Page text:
by Dibya Sarkar, edited and reprinted from The ZPG Reporter, Sept/Oct 1996.
he 1994 elections saw a strong shift with both houses of Congress dominated by reactionary forces. The outcome of this November's Presidential and Congressional races will help determine the nation's political direction into the 21st Century. All 435 seats in the US House of Representatives and one-third in the US Senate are up for re-election, together with scores of state and local offices.
In the name of making government more efficient and lessening the burden of regulations on states and individuals, the 104th Congress has brandished numerous bills to weaken environmental protections and cut funding for federal agencies. The detrimental impacts on human health and threats to natural resources and endangered species have been largely ignored.
A 30 percent cutback of the Environmental Protection Agency's budget last October impaired the agency's ability to enforce regulations, conduct research and investigate cases of degradation. Funding cuts to the Department of the Interior proposed by the House of Representatives, but not yet passed by the Senate, would compromise the protection of wetlands, parks and national forests. And a pending appropriations bill aims to eliminate funding to improve energy efficiency.
Numerous bills have been proposed, and in some cases passed, that benefit oil, timber, mining, chemical and agricultural interests, for example by exempting industries from pollution standards and allowing resource extraction in fragile ecosystems.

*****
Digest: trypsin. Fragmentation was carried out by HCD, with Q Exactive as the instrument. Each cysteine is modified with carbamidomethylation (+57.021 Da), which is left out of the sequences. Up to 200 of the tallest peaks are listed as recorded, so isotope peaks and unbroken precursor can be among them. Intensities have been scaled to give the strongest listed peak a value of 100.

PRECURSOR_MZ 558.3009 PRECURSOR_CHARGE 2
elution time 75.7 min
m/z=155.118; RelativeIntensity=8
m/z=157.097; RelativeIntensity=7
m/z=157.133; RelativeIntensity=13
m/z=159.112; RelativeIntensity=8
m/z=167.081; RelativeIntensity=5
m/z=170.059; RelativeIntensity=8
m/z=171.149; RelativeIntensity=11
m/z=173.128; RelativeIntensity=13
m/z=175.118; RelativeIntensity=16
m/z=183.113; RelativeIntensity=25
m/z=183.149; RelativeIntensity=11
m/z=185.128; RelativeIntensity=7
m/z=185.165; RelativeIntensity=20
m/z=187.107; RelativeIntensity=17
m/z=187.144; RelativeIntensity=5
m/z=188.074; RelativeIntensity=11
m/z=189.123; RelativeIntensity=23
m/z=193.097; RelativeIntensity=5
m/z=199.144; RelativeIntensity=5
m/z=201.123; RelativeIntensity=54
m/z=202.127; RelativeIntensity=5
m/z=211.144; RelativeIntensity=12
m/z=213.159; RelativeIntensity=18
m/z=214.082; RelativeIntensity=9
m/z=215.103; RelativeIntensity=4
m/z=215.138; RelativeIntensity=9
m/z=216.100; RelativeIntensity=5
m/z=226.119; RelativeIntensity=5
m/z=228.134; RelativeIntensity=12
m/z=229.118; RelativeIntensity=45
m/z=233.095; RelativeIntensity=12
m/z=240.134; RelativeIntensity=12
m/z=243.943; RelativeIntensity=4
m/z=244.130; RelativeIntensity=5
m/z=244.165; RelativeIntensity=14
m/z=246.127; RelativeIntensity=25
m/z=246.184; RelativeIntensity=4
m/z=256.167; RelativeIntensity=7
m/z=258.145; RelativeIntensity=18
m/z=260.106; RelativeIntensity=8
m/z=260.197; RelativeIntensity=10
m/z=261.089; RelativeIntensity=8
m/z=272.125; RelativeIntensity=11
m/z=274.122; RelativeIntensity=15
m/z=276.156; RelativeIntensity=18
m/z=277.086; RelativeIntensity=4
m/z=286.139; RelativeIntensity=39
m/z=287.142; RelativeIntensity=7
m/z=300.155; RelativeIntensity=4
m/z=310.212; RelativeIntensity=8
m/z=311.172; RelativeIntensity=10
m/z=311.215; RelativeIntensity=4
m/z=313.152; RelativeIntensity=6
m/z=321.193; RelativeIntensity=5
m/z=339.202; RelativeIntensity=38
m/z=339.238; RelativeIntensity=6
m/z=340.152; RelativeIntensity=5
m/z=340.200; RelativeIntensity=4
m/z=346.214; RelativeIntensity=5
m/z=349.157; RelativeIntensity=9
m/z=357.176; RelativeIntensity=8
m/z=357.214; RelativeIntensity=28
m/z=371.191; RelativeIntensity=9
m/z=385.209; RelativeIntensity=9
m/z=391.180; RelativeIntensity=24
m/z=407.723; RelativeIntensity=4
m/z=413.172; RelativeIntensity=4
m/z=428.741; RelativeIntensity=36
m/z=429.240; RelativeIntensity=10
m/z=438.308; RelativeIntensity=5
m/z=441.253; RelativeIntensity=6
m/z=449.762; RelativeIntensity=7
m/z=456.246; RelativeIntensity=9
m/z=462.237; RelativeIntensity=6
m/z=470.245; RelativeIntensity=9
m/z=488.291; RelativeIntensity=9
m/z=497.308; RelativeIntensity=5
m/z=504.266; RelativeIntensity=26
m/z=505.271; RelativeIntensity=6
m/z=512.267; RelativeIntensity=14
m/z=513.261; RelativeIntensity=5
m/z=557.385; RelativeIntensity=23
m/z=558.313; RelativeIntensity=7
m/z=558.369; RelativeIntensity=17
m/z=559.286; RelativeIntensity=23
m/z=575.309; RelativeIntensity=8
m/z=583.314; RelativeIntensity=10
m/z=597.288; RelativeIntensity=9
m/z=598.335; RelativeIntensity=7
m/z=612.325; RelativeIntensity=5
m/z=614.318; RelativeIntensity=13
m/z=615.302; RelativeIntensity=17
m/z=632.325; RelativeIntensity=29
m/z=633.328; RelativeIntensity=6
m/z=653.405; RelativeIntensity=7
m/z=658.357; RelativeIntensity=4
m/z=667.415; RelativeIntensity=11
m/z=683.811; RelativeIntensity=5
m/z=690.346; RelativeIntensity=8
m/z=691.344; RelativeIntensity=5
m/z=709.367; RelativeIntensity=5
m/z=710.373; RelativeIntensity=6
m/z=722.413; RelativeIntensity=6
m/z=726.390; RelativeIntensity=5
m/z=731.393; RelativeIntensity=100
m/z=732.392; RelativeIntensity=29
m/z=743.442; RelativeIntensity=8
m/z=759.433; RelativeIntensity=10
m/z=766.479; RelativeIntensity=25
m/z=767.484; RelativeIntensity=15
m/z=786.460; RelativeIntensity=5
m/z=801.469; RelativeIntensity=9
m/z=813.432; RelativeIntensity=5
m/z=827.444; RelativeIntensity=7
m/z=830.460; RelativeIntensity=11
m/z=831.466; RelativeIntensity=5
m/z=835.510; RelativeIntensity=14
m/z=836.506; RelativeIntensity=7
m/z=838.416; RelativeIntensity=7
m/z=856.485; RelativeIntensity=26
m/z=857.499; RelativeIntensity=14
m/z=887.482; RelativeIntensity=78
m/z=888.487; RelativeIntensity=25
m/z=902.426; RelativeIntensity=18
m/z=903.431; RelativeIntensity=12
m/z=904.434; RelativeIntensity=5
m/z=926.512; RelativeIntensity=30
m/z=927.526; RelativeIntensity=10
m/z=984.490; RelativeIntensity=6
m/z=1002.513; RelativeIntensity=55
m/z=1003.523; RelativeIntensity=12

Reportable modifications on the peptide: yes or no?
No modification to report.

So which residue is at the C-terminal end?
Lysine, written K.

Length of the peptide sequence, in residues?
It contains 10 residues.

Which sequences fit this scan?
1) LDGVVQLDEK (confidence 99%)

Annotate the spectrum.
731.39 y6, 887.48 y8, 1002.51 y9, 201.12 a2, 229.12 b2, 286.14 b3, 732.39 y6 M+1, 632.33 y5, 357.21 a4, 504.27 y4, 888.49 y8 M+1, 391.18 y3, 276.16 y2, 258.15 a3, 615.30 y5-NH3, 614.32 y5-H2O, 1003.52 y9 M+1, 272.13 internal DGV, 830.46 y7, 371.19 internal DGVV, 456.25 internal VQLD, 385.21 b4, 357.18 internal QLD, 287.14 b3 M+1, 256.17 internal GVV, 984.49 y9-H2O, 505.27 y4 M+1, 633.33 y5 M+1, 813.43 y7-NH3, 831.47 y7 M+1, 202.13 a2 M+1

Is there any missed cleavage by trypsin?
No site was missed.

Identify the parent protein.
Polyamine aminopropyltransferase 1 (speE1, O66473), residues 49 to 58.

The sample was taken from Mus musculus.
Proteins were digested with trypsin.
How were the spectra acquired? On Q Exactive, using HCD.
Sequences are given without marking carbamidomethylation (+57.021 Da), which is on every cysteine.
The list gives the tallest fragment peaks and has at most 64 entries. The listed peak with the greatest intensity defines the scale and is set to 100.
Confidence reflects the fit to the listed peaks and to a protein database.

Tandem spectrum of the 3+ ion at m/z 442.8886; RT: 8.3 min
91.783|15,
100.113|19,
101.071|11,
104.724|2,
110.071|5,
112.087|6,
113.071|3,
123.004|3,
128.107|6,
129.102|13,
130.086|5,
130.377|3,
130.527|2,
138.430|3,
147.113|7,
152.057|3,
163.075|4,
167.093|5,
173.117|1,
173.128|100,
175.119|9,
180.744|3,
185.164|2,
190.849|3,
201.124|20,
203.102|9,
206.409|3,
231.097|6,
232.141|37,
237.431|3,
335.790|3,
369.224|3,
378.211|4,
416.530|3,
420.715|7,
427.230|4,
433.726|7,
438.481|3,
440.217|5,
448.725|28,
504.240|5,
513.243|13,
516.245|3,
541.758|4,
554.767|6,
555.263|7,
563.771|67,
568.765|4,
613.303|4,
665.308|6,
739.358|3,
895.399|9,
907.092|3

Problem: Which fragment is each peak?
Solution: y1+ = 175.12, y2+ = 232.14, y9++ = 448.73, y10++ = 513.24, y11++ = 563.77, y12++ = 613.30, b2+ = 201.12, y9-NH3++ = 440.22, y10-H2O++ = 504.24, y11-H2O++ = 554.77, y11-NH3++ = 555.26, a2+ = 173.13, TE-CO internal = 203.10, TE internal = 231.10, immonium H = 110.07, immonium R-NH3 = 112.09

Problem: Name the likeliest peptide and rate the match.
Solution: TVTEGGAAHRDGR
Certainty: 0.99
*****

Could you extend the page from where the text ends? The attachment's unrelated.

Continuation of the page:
Opposition from pro-environmental forces have stalled the legislative process in some areas. Landmark legislation, such as the Clean Air, Clean Water, and the Safe Drinking Water Acts, have fortunately been upheld, though sometimes by a narrow margin.
In the rush to pass legislation during the remaining weeks before the election, the fate of environmental protections has remained unsure.
Supporters of population-related policies have faced severe setbacks, at the same time that Americans have become aware of the connections among reproductive health, environmental stability and quality of life. "With the US population surpassing 265 million, the need to provide family planning, ensure reproductive rights and protect the environment has never been greater," says Peter Kostmayer, executive director of Zero Population Growth. "If the next Congress continues trends set by their predecessors, the results could be disastrous."
For the past several years, the radical right movement has wielded a powerful influence over lawmakers. Organizations such as the Christian Coalition and the Family Research Council have launched scathing attacks against advocates of family planning and reproductive rights, while providing political and financial backing to proponents of their own views.
The inauguration of the 104th Congress in January 1995 promised fulfillment of the "Contract with America," a political agenda influenced by the radical right. The "Contract" espouses a return to traditional "family values" as well as the limitation of the role of government in people's day-to-day lives. In reality, it abrogates individual freedom and threatens the health and well-being of families.